So the cynicism of Harris’s plan isn’t necessarily all bad. And her plan isn’t necessarily all cynical. Although some aspects of her plan appear tailored narrowly to her personal political interests, there is a moral case for putting political palatability above substantive perfection on Medicare for All. Polls clearly show that a lot of voters are worried by the prospects of paying higher taxes, and losing their existing coverage. Progressives can credibly counter that the vast majority of Americans will enjoy cheaper, more stable coverage under a single-payer system. But progressives don’t control all mass media in the United States. Fox News, much of the mainstream political press, moderate Democrats, wide swathes the labor movement, and the entire health-care industry will work overtime to reinforce the public’s anxieties during both the 2020 campaign and any legislative fight that might follow it.
Insurance, hospital, pharmaceutical, and physician lobbies have already made it clear that they will wage a holy war against any proposal that significantly expands public health insurance — including public-option plans much less ambitious than Harris’s. No serious health-care reform will escape their opposition, because seriously reforming America’s health-care system requires not only eliminating wasteful private-insurance administration, but also bringing down the exceptionally generous payment rates that U.S. doctors, hospitals, and drug companies enjoy.
Given the immense power of their enemies — and the overrepresentation of conservatives in the House and Senate — there is simply no way for progressives to deliver universal health care unless their approach has overwhelming public support. After years of advocacy, Sanders’s plan — i.e., a single-payer bill that imminently abolishes duplicative private insurance and includes tax increases on middle-income households — currently doesn’t.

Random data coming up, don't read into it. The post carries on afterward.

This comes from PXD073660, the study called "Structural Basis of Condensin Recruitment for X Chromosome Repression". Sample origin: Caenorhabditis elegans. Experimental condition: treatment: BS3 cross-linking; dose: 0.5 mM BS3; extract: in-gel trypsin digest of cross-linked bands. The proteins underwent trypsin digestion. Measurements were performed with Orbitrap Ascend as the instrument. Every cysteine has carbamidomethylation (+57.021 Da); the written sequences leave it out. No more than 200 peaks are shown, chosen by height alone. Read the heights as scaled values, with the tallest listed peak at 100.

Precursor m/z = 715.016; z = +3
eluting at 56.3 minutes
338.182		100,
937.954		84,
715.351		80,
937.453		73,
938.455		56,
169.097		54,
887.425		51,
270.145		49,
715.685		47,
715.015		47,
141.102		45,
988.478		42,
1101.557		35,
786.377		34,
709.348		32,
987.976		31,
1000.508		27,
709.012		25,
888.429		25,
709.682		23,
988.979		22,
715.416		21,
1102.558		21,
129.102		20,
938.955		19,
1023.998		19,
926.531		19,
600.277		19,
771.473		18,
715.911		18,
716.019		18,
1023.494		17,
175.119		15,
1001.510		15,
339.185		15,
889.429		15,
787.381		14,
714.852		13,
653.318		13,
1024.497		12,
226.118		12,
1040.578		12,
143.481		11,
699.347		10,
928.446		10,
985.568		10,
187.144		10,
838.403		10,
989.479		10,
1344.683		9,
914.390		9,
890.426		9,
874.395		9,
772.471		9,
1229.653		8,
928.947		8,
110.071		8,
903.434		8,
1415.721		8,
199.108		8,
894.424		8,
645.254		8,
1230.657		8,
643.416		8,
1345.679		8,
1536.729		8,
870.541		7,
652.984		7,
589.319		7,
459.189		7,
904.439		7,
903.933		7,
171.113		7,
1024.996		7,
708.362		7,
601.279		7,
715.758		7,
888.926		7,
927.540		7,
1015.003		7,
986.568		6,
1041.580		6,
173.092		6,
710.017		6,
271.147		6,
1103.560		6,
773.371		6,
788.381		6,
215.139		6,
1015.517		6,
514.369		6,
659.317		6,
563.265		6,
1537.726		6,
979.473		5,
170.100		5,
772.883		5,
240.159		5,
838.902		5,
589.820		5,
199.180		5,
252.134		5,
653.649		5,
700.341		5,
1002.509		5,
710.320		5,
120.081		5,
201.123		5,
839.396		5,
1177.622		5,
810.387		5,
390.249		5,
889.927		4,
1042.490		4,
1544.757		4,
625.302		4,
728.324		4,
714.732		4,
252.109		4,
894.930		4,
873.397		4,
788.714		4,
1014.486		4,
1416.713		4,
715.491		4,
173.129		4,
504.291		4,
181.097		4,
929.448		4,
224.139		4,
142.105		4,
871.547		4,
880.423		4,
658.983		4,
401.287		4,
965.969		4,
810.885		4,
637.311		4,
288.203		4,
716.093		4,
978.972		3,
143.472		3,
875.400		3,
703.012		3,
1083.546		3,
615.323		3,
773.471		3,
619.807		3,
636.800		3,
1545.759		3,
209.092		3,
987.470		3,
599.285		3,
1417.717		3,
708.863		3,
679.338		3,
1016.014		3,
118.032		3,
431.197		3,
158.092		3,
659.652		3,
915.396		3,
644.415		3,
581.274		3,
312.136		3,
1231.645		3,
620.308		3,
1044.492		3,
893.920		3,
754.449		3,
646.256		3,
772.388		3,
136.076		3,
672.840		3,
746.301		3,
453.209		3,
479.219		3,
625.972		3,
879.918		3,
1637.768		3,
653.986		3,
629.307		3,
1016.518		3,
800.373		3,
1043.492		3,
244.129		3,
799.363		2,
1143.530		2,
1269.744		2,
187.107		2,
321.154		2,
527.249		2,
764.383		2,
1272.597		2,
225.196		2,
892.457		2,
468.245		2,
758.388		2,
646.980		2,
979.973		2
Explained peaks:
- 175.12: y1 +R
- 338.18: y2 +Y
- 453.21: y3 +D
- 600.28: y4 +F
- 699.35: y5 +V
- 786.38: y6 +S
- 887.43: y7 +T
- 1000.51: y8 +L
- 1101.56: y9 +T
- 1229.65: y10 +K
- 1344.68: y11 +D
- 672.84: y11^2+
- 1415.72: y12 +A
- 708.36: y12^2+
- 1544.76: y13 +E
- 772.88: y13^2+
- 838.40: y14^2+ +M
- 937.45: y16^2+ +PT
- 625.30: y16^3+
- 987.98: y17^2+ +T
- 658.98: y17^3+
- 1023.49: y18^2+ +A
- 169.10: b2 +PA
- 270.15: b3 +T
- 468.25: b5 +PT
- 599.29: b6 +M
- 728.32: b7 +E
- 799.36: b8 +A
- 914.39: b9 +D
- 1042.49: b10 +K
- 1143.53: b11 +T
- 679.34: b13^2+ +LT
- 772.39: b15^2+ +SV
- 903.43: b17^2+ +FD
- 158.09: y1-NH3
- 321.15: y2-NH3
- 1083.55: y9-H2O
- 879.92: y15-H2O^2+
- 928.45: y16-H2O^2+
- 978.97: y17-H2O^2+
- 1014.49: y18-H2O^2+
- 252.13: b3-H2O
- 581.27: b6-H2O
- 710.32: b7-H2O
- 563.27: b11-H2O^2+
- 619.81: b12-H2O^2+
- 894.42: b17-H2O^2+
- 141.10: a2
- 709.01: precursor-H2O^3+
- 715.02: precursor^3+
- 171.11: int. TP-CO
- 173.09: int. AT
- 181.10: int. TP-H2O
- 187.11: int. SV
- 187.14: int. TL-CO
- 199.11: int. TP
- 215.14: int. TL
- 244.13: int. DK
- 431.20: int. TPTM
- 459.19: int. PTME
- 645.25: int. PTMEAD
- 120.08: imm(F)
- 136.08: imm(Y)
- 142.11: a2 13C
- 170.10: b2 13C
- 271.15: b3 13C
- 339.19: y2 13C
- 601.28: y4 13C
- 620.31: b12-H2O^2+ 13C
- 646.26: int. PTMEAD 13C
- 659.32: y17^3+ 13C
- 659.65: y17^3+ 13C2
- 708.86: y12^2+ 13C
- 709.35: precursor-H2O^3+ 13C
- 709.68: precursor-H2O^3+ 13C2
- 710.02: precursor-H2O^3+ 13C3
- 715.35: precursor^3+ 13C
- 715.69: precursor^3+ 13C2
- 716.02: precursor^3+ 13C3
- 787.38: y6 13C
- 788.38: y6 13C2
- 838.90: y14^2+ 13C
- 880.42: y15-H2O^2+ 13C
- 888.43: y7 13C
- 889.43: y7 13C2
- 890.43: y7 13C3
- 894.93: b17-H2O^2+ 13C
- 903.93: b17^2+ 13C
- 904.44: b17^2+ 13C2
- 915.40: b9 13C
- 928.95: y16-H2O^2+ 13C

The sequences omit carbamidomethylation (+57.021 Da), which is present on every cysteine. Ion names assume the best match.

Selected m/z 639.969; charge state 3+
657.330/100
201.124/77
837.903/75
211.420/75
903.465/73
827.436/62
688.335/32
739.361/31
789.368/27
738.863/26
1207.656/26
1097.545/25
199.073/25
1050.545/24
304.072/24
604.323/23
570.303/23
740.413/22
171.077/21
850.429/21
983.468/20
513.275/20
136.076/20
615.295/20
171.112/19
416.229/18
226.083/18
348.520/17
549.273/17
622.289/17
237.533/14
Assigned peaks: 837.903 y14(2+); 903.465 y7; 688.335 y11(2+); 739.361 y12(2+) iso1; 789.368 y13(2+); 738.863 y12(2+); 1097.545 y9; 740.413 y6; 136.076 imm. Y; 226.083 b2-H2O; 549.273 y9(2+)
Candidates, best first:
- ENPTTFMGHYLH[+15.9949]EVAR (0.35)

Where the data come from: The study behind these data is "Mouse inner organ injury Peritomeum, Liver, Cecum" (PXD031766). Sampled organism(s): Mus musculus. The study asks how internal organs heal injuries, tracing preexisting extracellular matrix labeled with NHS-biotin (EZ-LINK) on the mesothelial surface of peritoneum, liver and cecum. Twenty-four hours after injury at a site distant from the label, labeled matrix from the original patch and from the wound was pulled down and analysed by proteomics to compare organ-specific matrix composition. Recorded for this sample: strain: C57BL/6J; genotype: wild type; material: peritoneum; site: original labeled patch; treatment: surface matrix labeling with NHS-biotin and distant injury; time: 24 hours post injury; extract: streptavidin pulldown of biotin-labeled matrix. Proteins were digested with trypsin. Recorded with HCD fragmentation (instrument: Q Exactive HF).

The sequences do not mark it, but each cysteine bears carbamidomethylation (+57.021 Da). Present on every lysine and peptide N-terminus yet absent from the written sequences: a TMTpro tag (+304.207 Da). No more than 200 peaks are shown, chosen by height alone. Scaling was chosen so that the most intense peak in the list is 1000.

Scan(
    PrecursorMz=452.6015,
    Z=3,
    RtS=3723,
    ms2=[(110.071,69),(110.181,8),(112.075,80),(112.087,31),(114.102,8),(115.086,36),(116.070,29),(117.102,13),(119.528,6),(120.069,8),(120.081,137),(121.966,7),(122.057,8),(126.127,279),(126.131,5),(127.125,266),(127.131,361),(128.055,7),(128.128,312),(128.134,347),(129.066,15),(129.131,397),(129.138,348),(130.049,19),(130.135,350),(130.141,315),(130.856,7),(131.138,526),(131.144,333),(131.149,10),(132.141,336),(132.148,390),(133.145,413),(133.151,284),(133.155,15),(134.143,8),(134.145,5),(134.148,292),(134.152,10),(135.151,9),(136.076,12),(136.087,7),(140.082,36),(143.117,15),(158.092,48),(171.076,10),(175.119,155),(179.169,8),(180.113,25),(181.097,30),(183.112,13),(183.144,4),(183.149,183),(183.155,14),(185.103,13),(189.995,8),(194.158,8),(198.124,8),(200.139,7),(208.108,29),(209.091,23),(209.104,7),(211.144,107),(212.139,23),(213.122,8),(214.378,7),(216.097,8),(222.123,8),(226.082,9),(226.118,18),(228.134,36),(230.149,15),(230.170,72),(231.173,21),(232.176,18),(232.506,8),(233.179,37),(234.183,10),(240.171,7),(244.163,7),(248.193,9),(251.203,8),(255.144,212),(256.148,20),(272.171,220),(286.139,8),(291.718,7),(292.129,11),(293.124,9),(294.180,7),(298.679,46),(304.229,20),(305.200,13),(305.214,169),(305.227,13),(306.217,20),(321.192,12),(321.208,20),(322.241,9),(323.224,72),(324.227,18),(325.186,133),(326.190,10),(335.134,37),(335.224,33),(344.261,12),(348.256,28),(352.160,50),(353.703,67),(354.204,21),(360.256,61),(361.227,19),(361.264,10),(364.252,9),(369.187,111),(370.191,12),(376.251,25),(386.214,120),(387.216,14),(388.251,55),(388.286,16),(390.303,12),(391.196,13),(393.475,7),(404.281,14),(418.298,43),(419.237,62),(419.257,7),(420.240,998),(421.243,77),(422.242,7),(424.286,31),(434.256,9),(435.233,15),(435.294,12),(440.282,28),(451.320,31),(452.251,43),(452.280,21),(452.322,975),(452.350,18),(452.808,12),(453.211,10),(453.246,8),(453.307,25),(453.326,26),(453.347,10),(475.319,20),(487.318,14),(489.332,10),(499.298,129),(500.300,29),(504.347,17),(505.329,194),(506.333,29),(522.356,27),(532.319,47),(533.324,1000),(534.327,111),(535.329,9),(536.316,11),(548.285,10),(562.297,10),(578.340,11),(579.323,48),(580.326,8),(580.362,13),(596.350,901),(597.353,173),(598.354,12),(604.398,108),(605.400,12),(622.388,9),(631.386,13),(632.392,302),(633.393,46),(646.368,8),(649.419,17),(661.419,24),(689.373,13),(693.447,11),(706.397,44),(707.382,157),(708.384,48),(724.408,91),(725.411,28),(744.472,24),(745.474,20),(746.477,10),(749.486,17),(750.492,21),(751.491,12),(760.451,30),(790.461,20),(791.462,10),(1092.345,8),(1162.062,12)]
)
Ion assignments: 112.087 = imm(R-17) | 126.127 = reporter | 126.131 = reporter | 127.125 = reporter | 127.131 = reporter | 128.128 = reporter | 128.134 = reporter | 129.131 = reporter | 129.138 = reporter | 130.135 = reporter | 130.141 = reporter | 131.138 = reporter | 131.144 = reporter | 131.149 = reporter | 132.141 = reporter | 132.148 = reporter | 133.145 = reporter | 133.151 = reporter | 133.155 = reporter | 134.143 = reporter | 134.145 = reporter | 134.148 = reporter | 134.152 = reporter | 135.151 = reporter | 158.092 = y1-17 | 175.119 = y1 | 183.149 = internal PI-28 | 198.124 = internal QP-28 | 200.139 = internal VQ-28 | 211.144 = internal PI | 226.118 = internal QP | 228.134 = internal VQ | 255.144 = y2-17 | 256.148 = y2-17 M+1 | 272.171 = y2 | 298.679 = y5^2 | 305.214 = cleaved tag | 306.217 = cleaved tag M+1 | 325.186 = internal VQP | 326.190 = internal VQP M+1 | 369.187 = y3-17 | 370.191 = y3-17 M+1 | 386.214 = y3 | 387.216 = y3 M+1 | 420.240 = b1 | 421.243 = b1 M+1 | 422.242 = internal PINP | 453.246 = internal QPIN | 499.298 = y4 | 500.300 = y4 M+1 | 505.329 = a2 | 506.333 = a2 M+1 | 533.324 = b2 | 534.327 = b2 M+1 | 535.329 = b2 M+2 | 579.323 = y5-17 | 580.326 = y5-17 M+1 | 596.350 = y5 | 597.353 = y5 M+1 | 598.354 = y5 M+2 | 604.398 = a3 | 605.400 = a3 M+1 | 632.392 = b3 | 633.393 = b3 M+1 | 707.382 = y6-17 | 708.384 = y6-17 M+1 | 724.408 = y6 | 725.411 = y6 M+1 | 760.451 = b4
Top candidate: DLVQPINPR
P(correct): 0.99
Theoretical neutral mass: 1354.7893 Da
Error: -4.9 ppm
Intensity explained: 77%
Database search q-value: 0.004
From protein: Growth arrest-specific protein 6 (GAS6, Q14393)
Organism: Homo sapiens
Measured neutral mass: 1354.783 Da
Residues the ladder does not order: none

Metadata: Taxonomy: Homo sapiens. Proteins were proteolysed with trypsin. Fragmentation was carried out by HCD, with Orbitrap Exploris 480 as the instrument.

It’s far from clear that Harris’s plan will. But it is clear that, for all its substantive flaws, if Congress were to pass anything resembling the California senator’s policy, tens of thousands of premature deaths would be averted, and millions of lives would be improved. (The fact that the “third way” position on health care in the Democratic race is now a “glide-path to single-payer” public option, which automatically enrolls all newborns and uninsured in government coverage, is no small achievement for Sanders and his backers.)
And unlike most of Harris’s proposals thus far, her approach to Medicare for All plan at least has a coherent political logic. What’s more, the senator’s sales pitch for socialized medicine is as strong as any Sanders has articulated:
Imagine changing a job and not having to worry about your health care coverage. Imagine going to the pharmacy and not having to worry about an outrageous price increase on the prescription drug you need. Imagine walking through those sliding glass doors at the emergency room or doctor’s office or hospital knowing that the first card you pull out will be a Medicare card, not a credit card.
Harris’s plan won’t be mistaken for a beautiful sonnet (or an intellectually honest white paper). But it just might be a politically viable framework for dramatically improving the American health-care system.